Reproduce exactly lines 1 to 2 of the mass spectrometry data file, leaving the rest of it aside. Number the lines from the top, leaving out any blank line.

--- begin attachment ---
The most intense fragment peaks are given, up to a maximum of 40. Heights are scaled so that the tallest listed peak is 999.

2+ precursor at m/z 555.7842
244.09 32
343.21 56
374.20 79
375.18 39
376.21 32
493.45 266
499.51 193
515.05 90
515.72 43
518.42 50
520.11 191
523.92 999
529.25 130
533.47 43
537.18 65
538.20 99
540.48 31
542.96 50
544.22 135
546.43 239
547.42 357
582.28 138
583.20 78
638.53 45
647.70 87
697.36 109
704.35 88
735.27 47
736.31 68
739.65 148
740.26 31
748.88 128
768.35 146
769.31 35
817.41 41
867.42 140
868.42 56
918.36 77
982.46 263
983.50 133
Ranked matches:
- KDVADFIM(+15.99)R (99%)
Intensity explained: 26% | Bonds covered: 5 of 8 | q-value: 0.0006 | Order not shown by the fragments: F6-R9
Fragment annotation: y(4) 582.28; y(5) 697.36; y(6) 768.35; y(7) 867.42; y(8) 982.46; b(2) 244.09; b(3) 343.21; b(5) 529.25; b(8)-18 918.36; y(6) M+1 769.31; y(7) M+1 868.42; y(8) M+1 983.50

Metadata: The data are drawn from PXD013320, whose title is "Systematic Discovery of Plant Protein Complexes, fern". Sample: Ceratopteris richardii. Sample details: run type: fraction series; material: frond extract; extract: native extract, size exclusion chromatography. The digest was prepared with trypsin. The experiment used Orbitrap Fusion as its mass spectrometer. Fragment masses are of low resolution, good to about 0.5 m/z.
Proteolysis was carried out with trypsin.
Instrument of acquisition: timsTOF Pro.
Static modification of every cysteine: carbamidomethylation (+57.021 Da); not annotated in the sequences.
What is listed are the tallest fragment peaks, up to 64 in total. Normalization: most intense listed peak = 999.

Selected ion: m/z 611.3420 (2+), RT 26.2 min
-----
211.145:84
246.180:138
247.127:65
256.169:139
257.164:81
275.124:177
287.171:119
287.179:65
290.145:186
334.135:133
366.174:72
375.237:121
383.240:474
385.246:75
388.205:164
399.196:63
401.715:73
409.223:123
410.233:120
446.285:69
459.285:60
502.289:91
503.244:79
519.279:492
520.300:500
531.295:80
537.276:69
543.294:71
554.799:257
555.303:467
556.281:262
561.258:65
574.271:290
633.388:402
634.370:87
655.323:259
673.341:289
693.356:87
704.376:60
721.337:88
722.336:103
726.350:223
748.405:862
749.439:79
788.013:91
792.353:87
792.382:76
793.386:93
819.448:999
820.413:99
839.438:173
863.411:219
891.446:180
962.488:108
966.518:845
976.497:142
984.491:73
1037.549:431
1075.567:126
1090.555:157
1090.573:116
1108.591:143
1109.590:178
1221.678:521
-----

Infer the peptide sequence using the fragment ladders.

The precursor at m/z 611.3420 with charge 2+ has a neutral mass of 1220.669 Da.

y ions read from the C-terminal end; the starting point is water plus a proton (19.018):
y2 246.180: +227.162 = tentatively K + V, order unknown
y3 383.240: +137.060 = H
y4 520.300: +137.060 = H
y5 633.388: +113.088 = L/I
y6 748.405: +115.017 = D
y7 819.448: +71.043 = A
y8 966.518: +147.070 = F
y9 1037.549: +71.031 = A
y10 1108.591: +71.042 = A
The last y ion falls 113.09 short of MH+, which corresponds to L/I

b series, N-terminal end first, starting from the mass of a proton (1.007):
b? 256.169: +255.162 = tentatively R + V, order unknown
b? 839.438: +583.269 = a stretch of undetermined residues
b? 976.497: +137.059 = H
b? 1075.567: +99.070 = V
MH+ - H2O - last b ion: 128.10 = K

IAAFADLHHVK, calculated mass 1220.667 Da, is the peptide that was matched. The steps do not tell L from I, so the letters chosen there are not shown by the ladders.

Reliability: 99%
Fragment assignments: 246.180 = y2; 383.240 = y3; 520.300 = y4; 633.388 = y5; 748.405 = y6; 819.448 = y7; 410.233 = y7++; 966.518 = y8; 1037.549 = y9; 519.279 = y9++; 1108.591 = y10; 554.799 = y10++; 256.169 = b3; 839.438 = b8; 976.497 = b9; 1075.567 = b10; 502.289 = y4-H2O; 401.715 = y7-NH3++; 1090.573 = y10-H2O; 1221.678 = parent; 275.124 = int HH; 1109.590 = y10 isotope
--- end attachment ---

The most intense fragment peaks are given, up to a maximum of 40. Heights are scaled so that the tallest listed peak is 999.

2+ precursor at m/z 555.7842